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Icelander To Appear On Korean Stamp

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An Icelandic stamp collector will appear on a Korean stamp after beating out 70 other contestants to win an international stamp competition in Seoul, South Korea, reports Vísir. Sigtryggur Rósmar Eyþórsson won for his comprehensive stamp collection “Icelandic Postal Stationary”, which includes Icelandic postal stationary cards varying in value and dating from 1879-1920. In the past, postal stationary cards were given out by the Icelandic Post Office and were categorised as stamps. In addition to the prize money from the Korean Postal Service, Sigtryggur’s face now graces a bona fide South Korean stamp. This is the first time an Icelander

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Civil Protection: Potentially Fatal To Ignore Closed Area Warnings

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Civil Protection in Iceland would like to remind the general public that illegally entering the eruption area could be dangerous or even fatal. RÚV reports that the tracks of at least six separate interlopers were found entering the cordoned-off area surrounding the Holuhraun eruption. Víðir Reynisson of Civil Protection in Iceland wants to remind people that the area is closed off for a reason. “This is the most dangerous place in Iceland,” he told reporters. “We have to ask people to just think before they go out and do something [like this].” Víðir points out that poisonous SO2 gas emanating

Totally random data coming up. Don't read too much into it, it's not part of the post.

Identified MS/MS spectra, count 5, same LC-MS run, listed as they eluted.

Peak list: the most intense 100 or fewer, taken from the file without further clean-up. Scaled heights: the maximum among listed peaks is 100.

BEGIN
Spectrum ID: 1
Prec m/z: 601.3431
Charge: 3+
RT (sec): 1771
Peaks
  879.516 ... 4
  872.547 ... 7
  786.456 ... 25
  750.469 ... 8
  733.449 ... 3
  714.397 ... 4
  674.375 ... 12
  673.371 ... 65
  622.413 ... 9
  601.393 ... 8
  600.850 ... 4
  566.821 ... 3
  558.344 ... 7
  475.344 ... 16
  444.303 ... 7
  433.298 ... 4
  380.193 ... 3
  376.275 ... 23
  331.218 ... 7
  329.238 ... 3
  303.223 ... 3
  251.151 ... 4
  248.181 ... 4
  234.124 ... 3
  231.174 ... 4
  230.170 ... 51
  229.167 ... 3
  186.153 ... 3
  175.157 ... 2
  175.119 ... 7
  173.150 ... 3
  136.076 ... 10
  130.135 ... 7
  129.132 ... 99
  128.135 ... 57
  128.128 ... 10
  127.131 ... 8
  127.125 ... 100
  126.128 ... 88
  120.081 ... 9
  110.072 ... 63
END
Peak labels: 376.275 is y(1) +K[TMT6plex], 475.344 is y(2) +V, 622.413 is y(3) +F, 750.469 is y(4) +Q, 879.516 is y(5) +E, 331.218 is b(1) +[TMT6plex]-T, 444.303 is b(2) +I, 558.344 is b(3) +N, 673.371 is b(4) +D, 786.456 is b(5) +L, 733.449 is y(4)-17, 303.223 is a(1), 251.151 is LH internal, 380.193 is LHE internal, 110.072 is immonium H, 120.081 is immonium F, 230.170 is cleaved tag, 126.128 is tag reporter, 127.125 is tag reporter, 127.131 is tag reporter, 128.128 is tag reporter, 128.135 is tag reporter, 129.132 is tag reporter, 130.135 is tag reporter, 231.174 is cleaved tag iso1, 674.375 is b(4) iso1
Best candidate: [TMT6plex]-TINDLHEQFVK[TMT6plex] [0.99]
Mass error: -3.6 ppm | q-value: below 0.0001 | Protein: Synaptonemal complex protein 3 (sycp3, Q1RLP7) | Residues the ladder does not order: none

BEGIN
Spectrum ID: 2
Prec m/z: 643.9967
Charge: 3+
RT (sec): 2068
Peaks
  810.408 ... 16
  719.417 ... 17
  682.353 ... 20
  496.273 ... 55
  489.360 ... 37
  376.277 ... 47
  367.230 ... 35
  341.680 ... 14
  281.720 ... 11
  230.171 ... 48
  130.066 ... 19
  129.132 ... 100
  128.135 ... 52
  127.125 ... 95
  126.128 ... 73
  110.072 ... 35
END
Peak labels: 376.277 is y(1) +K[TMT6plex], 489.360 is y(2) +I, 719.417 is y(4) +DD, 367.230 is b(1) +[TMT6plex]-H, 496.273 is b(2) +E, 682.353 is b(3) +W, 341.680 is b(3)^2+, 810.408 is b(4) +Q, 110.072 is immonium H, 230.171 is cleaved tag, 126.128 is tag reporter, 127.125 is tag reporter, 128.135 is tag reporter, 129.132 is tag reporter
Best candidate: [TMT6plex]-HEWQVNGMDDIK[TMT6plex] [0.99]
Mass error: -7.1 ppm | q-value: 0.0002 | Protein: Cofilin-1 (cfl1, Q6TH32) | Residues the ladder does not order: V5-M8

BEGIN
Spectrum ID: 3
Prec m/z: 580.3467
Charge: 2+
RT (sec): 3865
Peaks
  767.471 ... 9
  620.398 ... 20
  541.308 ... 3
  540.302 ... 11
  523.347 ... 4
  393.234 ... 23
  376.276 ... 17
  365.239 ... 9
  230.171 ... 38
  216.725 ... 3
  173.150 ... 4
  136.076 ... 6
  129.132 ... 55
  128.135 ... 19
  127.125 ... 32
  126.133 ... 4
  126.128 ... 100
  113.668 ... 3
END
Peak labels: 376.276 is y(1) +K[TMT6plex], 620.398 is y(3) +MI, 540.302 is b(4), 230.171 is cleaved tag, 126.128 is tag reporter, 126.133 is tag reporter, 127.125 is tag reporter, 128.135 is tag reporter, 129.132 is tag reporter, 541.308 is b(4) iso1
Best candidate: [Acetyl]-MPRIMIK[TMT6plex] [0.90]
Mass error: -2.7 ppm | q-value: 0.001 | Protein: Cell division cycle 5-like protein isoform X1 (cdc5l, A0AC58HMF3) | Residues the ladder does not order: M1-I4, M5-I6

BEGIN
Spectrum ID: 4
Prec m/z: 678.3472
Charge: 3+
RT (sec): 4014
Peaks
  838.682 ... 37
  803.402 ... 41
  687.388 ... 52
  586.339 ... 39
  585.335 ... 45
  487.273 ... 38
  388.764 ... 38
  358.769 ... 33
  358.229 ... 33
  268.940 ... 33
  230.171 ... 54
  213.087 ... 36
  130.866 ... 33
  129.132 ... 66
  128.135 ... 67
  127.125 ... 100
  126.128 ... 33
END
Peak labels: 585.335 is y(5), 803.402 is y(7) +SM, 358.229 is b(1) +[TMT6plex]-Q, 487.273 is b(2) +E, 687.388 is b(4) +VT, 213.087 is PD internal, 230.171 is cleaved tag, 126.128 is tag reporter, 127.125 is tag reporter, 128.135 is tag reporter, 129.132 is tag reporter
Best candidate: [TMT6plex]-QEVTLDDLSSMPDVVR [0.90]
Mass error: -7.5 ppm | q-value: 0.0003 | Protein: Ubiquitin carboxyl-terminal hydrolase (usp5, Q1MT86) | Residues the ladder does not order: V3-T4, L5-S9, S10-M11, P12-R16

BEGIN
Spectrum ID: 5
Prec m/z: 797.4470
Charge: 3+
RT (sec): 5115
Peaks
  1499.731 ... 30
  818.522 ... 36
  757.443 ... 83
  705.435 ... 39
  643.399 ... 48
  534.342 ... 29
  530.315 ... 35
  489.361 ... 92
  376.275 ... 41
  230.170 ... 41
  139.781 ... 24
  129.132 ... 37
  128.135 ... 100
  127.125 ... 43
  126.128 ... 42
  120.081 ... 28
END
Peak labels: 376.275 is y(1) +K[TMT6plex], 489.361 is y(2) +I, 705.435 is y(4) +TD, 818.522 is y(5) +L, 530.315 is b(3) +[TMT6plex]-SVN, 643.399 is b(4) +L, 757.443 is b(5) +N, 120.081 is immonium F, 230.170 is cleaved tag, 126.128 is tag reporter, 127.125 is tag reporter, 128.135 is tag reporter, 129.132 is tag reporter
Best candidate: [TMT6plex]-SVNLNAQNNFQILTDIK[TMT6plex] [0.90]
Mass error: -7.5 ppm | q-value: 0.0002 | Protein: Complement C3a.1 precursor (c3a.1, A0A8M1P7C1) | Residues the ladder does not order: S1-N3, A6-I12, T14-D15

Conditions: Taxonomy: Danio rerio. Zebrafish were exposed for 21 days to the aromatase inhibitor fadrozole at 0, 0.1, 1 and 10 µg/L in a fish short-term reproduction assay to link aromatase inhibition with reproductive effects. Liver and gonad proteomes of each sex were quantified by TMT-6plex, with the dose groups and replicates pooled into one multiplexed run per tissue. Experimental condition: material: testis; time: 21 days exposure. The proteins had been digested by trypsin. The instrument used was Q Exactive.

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Police Mistaken On Child Abuse Case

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The police have declined to prosecute a case of child abuse at a local playschool, and the Ombudsman for Children says this is based on a legal misunderstanding. As reported, the playschool Leikskólinn 101 was shut down in August 2013 after video evidence of child abuse reached city authorities. RÚV reports that one of the parents of the children at the playschool filed criminal charges, but the police declined to investigate the matter. The reasoning for this was because the child in question was spanked and, in a response from the police, they did not feel this caused “physical or